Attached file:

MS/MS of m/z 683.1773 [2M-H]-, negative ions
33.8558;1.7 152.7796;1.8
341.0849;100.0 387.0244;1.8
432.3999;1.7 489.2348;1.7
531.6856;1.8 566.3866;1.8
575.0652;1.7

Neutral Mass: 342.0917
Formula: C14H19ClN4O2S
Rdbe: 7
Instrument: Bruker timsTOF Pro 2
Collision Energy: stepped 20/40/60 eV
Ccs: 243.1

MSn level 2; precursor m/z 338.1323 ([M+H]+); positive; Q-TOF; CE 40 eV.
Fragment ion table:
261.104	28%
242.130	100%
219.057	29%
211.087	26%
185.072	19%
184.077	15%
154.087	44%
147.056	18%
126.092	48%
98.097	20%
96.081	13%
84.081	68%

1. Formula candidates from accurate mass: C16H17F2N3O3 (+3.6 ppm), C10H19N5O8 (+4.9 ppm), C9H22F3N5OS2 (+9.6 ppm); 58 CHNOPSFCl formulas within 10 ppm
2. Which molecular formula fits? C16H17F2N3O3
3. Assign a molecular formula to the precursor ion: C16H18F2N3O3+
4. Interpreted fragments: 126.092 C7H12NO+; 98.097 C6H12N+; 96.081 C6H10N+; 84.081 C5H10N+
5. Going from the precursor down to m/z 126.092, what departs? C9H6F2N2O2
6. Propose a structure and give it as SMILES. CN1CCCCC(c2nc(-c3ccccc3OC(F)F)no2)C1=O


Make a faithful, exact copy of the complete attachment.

MS/MS of m/z 683.1773 [2M-H]-, negative ions
33.8558;1.7 152.7796;1.8
341.0849;100.0 387.0244;1.8
432.3999;1.7 489.2348;1.7
531.6856;1.8 566.3866;1.8
575.0652;1.7

Neutral Mass: 342.0917
Formula: C14H19ClN4O2S
Rdbe: 7
Instrument: Bruker timsTOF Pro 2
Collision Energy: stepped 20/40/60 eV
Ccs: 243.1

MSn level 2; precursor m/z 338.1323 ([M+H]+); positive; Q-TOF; CE 40 eV.
Fragment ion table:
261.104	28%
242.130	100%
219.057	29%
211.087	26%
185.072	19%
184.077	15%
154.087	44%
147.056	18%
126.092	48%
98.097	20%
96.081	13%
84.081	68%

1. Formula candidates from accurate mass: C16H17F2N3O3 (+3.6 ppm), C10H19N5O8 (+4.9 ppm), C9H22F3N5OS2 (+9.6 ppm); 58 CHNOPSFCl formulas within 10 ppm
2. Which molecular formula fits? C16H17F2N3O3
3. Assign a molecular formula to the precursor ion: C16H18F2N3O3+
4. Interpreted fragments: 126.092 C7H12NO+; 98.097 C6H12N+; 96.081 C6H10N+; 84.081 C5H10N+
5. Going from the precursor down to m/z 126.092, what departs? C9H6F2N2O2
6. Propose a structure and give it as SMILES. CN1CCCCC(c2nc(-c3ccccc3OC(F)F)no2)C1=O